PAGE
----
Thursday, 27 September 2018

Priorwood Garden

I've been to Melrose in the Scottish Borders many times but never had the time to go into the Priorwood Garden. It is situated next to Melrose Abbey which rather overshadows the modest doorway this garden lies behind. There used to be a National Trust for Scotland (NTS) shop on the corner in which was also the admission counter. Now the shop has closed the garden is free to enter but of course donations are welcome.
Originally the garden formed part of the neighbouring Melrose Abbey. It then became the kitchen garden to Priorwood House which is situated in the far corner of the garden. Priorwood House became a youth hostel and the garden was destined to become a car park. The NTS bought the site in the 1970s and saved the garden from being tarmacked over.
The first part of the garden is the dried flower garden. It is the only garden in the country that has a section dedicated to the growing of flowers designed to be preserved. There are various methods used such as air drying, pressing and preserving in glycerine, silica gel or sand. Some are dried in trays to be used for pot pourri.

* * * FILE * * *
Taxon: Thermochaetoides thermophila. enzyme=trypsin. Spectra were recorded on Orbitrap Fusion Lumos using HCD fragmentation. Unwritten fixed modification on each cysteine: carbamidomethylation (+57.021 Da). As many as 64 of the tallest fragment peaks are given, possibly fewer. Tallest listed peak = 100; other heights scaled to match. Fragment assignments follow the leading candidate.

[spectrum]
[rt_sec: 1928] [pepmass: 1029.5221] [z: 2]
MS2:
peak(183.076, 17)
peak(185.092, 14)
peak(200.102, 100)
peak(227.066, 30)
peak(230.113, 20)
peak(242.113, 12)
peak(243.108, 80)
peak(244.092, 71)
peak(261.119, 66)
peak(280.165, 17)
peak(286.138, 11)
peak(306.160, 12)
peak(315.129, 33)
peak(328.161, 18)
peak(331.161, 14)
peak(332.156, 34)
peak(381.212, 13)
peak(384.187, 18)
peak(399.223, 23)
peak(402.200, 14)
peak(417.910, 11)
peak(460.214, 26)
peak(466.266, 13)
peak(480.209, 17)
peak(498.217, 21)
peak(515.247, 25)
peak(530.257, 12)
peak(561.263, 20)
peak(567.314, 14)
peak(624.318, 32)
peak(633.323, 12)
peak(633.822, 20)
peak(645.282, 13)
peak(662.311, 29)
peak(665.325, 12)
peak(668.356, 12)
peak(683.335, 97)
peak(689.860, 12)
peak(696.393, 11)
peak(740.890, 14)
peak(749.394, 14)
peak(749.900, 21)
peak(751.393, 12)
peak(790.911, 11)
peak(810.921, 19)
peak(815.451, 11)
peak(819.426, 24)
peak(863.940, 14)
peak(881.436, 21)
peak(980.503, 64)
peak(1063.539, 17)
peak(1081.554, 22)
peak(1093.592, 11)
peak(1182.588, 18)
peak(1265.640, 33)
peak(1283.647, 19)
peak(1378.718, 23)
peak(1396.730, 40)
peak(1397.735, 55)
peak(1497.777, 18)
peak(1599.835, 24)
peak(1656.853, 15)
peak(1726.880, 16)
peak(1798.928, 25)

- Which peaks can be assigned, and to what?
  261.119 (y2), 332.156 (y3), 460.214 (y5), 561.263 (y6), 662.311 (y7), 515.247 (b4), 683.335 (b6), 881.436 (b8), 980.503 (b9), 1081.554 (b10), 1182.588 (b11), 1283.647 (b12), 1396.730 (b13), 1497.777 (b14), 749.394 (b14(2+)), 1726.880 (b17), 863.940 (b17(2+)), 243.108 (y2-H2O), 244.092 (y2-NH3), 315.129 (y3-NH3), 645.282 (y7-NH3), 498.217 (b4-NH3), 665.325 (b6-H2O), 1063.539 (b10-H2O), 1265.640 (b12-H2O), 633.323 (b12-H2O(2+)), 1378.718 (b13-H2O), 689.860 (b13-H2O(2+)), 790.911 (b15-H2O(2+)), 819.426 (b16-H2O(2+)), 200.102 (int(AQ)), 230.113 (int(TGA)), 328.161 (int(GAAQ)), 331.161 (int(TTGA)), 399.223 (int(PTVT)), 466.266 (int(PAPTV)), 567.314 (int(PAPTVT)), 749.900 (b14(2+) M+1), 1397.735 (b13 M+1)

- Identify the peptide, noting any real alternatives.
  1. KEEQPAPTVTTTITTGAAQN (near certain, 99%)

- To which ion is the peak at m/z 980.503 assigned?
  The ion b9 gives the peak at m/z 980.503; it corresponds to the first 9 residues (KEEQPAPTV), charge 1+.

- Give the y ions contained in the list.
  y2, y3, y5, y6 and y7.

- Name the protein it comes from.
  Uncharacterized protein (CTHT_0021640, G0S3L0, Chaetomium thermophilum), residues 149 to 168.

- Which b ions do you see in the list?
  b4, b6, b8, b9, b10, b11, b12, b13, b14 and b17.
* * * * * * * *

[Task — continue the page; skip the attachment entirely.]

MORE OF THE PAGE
Most of the plants are also excellent pollinators such these eryngium.
One of the oldest parts of the garden to survive is the orchard. The layout hasn't changed since the 1800s. There are around 70 varieties of apple being grown in the orchard with Scottish varieties plus ones from around the world.
A newer and developing part of the garden is the woodland area. The idea is to fill it with plants that are largely self-maintaining to give that wild and natural feel.
The wrought iron metalwork in the outer walls depicting mulberries is thought to be the work of Scottish designer Robert Lorimer or Edwin Lutyens.
Compared to the ruined abbey next door the garden is a tranquil space and it seems many people like I have done in the past and just past it by.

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